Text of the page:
New Zealand Labour Party

A plan for the future

Everyone knows that the world of work is changing. Technology is developing at a pace faster than ever before, and many of the jobs and roles we know today simply won’t exist in a decade. 

At the same time, technology is also making it easier than ever to start a business and connect with people all over the world. There is enormous opportunity, but also significant risk that this change could lead to higher unemployment, greater insecurity and inequality.

It was with this in mind that the Labour Party launched the Future of Work Commission in 2014. For two years, we’ve been getting out and listening to New Zealanders about their hopes and fears. And today we are releasing our report with more than 60 recommendations on how we can confidently face the changing world and ensure decent, secure and well-paid work.

This does not mean that we can predict the future. Rather, it’s about preparing ourselves to be resilient and adaptable as times change. We don’t want to be the passive recipients of this change; we want to shape the future in accordance with our values. Decent wages, respect, dignity and safety at work — wherever that is undertaken.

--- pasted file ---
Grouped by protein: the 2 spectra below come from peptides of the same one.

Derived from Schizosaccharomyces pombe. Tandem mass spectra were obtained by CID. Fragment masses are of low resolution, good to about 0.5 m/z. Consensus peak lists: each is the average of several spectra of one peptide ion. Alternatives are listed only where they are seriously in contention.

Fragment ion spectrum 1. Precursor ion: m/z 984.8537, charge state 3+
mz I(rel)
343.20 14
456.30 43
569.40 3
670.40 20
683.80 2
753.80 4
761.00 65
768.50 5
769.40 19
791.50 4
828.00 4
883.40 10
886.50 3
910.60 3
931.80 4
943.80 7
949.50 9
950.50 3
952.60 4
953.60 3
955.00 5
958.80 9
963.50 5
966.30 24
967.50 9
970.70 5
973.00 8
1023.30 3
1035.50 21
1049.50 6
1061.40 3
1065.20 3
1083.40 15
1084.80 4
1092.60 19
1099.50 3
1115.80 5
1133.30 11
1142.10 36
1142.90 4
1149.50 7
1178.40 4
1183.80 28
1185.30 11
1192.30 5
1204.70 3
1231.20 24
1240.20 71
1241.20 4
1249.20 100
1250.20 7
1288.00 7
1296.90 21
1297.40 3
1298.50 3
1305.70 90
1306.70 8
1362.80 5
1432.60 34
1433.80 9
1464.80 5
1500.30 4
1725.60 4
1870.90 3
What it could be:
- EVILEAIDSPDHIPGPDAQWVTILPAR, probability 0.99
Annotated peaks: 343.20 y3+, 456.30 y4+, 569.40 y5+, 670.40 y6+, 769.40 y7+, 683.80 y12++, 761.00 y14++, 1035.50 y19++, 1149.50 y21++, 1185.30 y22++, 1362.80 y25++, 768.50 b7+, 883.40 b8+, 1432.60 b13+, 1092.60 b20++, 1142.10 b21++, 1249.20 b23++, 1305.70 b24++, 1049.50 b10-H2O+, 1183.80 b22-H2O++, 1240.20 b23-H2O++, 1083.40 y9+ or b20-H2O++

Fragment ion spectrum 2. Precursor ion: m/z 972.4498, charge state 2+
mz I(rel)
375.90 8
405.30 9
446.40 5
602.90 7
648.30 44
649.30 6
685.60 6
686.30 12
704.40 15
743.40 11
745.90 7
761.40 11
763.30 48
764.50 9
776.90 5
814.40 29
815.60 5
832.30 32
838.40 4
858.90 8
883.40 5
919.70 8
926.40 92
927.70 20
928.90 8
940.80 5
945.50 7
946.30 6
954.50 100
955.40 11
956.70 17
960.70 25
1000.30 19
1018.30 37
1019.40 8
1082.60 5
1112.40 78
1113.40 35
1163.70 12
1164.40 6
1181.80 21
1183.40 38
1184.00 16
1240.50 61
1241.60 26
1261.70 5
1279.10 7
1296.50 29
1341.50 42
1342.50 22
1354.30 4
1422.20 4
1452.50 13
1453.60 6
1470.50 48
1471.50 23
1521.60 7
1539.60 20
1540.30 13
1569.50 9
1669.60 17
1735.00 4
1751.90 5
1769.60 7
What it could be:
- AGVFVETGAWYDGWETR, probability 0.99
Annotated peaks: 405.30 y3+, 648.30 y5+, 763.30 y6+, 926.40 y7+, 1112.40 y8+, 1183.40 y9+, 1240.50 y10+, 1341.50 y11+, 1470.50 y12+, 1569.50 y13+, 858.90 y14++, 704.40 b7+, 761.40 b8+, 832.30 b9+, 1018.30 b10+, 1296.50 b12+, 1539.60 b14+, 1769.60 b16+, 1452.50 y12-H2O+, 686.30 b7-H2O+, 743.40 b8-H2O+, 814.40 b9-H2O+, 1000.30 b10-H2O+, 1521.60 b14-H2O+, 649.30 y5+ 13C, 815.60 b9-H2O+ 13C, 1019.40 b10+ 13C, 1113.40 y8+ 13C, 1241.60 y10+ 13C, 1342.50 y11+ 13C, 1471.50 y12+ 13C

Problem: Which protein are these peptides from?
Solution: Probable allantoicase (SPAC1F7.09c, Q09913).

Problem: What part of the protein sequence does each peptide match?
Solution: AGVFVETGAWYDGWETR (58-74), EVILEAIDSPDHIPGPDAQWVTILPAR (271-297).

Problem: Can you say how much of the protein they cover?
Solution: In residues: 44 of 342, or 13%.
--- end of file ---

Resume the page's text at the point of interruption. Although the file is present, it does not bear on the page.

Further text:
The core recommendations in our report are to support training and education throughout life. That is why we are proposing three years free post-secondary school training and education. It is also why we will have professional career guidance and planning for every student. We also believe that every worker who loses their job as a result of technological change and disruption should be supported to retrain. We need a just transition — no one should be left behind.

We also need to be ready to take the opportunities that are offered for people to take control of their own economic destiny. The era of ‘trickle down economics’ is over. We are proposing that we focus on building wealth from the ground up. We are recommending more support for entrepreneurs, stronger collective bargaining, digital equality and investing in our regions and in research and development.

If we retain the values that have guided us for one hundred years, we can make the policy choices for the 21st century to invest in people, and we will rise to the challenge to give New Zealanders security and opportunity in the future of work.

Read the full report here >>